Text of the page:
Dates have not yet been announced for the remaining five hearings, but Cheney laid out what each will cover. Hearing four will outline Trump’s attempt to pressure Vice President Mike Pence to stop the electoral count on Jan. 6. The fifth hearing will Trump’s efforts to influence state legislators and election officials, including his now-infamous recorded call to Georgia officials to “find 11,780 votes."
Hearings six and seven will detail Trump’s influence in “summon[ing] a violent mob” and directing them to march on the U.S. Capitol, as well as how he “failed to take immediate action” to stop the insurrectionists. The final hearing will include a “moment by moment account of the hours-long attack from more than half a dozen White House staff.”
Cheney said all of these hearings should be taking place in June.
At least a dozen times, Trump publicly blamed Dominion voting machines for the 2020 election’s outcome
While much of the first hearing was spent detailing the day of Jan. 6, the chairman and vice chairwoman traced the events leading up to that day as well, focusing on Trump’s insistence that the 2020 presidential election was not a fair one.
The committee showed investigators’ interview with former U.S. Attorney General Bill Barr, in which he said he told Trump his allegations about Dominion voting machines miscounting votes were “complete nonsense.”
“I saw absolutely zero basis for the allegations, but they were made in such a sensational way that they obviously were influencing a lot of people, members of the public, that there was this systemic corruption in the system and that their votes didn’t count, and that these machines, controlled by somebody else, were actually determining it, which was complete nonsense,” Barr said. “I told him that it was crazy stuff and they were wasting their time on that and that it was doing great, great disservice to the country.”
Cheney said Trump repeated “the false Dominion allegations in public at least a dozen more times” after Barr told him the claims were groundless.
Millions of dollars Trump spent on a campaign claiming fraud
Thompson and Cheney’s opening statements aimed to prove Trump knew the election was a fair one, but that he continued to spread the idea it was “stolen” or fraudulent. Cheney alleged Trump “invested millions of dollars of campaign funds purposely spreading false information, running ads he knew were false, and convincing millions of Americans that the election was corrupt and he was the true president.”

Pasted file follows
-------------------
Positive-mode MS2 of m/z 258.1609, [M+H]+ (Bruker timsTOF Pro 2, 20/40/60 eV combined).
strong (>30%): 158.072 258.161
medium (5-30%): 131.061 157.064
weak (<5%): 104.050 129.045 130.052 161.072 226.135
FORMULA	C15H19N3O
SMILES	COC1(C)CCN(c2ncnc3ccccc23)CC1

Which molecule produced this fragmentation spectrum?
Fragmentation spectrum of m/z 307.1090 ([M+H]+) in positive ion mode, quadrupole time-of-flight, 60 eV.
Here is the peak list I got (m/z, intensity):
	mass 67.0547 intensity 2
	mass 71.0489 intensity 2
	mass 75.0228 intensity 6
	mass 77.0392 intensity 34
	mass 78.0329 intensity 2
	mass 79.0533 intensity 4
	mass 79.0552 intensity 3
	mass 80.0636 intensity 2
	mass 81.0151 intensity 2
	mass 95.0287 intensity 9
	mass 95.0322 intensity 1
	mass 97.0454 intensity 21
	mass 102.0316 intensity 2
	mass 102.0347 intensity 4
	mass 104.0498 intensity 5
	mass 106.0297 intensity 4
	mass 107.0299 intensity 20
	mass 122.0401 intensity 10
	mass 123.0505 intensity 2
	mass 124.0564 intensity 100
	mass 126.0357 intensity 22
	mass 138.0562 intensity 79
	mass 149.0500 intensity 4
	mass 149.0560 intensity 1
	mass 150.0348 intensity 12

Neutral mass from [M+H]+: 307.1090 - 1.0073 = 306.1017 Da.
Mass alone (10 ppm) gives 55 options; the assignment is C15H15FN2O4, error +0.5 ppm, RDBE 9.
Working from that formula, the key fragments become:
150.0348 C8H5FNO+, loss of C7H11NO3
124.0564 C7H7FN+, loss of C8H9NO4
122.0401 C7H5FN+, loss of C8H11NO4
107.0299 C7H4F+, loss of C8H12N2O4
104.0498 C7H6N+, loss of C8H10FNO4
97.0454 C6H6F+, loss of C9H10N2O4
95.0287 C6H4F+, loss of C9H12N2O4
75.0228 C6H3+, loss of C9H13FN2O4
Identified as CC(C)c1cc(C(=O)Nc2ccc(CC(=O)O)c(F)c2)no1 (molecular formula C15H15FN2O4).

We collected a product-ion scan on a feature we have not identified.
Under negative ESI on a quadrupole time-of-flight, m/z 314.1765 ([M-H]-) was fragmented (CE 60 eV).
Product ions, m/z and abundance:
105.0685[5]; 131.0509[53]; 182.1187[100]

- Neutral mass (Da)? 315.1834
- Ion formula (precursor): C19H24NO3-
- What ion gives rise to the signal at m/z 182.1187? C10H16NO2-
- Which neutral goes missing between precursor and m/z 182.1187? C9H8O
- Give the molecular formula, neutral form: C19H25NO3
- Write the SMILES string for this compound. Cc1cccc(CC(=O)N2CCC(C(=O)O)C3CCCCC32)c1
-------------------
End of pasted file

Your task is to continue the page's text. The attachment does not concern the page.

The committee purports that the campaign fueled and “provoked the violence on January 6th.”
6 states Trump planned to send letters to saying the DOJ had “concerns” about the election results
After Attorney General Bill Barr resigned in December 2020, Trump allegedly offered Jeffrey Clark, an environmental lawyer at the Justice Department, the job of acting attorney general. Cheney said the president wanted Clark to send letters to Georgia and five other states, saying the U.S. Department of Justice had “identified significant concerns that may have impacted the outcome of the election.”
However, Cheney said that wasn’t true. “The Department of Justice had, in fact, repeatedly told President Trump exactly the opposite—that they had investigated his stolen election allegations and found no credible fraud that could impact the outcome of the election,” she explained. “This letter, and others like it, would have urged multiple states to withdraw their official and lawful electoral votes for [President Joe] Biden.”
Clark ultimately did not assume the role of attorney general. In October, the committee subpoenaed him for testimony and documents. They also recommended criminal charges of contempt of Congress against Clark a few months later. Earlier this year, at an appearance before the committee, Clark refused to answer questions, pleading the Fifth more than 100 times.